Shortly after that she voluntarily worked with the Bangladesh refugees at Calcutta, a flood relief program in Haryana and travelled in many other places helping the needy.
“Working with the sufferers gave me a clear picture on what I should do. I visualised and dreamt living with the poor in a hut, eating the same food and being one of them.”
 “I returned to Madhya Pradesh and I roamed almost two months in the tribal village of Tinsei. I begged for food and shelter. I slept in the verandas of their huts. I ate the food they gave me.  I still remember one among them asking me, ‘Why did you come to us? We are the monkeys of the forest.’”
This was when Mercy became Dayabhai. She started wearing their clothes and working with them in the farms. Dayabhai taught the tribals and she fought along with them for their rights. The Forest Department was forced to pay their wages on time.  She also developed street plays on various issues, including alcoholism, environmentalism and communalism to educate the tribes.
“I have faced a lot of difficulties. I never used to think that I am a woman. Once when I was sleeping in a railway station, the station master told me ‘Where there is honey, flies will gather.’ This made me think. I became cautious and I learnt methods of self defence.”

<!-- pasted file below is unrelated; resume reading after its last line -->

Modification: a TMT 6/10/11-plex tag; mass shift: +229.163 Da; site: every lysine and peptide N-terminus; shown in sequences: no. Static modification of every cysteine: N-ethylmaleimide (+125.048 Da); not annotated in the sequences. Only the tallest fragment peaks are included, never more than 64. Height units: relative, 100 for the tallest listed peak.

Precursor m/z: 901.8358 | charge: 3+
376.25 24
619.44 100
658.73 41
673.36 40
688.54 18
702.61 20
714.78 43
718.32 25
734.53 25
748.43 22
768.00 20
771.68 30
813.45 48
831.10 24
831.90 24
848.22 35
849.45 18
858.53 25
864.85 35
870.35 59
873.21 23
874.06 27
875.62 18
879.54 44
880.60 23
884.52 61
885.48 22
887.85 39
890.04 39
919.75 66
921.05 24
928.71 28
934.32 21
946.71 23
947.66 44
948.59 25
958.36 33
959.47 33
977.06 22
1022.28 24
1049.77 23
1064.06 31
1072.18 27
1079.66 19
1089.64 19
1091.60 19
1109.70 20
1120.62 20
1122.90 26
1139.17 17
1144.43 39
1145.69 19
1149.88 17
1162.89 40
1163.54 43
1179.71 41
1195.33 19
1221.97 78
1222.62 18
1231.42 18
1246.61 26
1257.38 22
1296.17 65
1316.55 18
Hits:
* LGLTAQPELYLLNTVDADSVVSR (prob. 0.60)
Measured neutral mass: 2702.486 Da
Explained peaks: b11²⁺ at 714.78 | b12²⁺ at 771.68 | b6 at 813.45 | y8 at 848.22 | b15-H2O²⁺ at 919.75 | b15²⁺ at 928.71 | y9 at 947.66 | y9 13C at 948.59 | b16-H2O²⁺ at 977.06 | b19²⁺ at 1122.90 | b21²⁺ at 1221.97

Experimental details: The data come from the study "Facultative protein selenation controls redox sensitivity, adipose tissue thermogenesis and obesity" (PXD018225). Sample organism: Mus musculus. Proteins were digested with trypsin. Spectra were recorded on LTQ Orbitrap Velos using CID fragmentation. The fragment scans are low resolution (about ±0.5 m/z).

Dayabhai received the National Award for Social Work from Dharma Bharati in 2001 and many other awards in recognition of her social service.
“I feel I have been successful. I do not think of awards. I am happy that the villagers of Tinsei and Barul have accepted me. I worked for their social upliftment and now I see them confidently approaching the officials.”
Even though she faced a lot of hard times, Mercy never regretted her decision to serve the poor. She grew up as an emotional and sensitive girl with delicate health but she moulded herself to face the hardships.
“I never looked back. There were situations when I did not get the result. Those hurdles and oppositions made me walk ahead. I never thought of going back home. My family knows that I am not someone to live as a house wife. They were very supportive and they have accepted me the way I am.”
“I think of multiplication of Dayabhai. Many have come to stay with me but all left saying ‘Dayabhai’s life is very hard, I cannot live this life.’  I dream of building a village where people live together beyond the thoughts of religion and class.”


The seventy-one year lady with a fire in her eyes is discovering more of her potential day after day.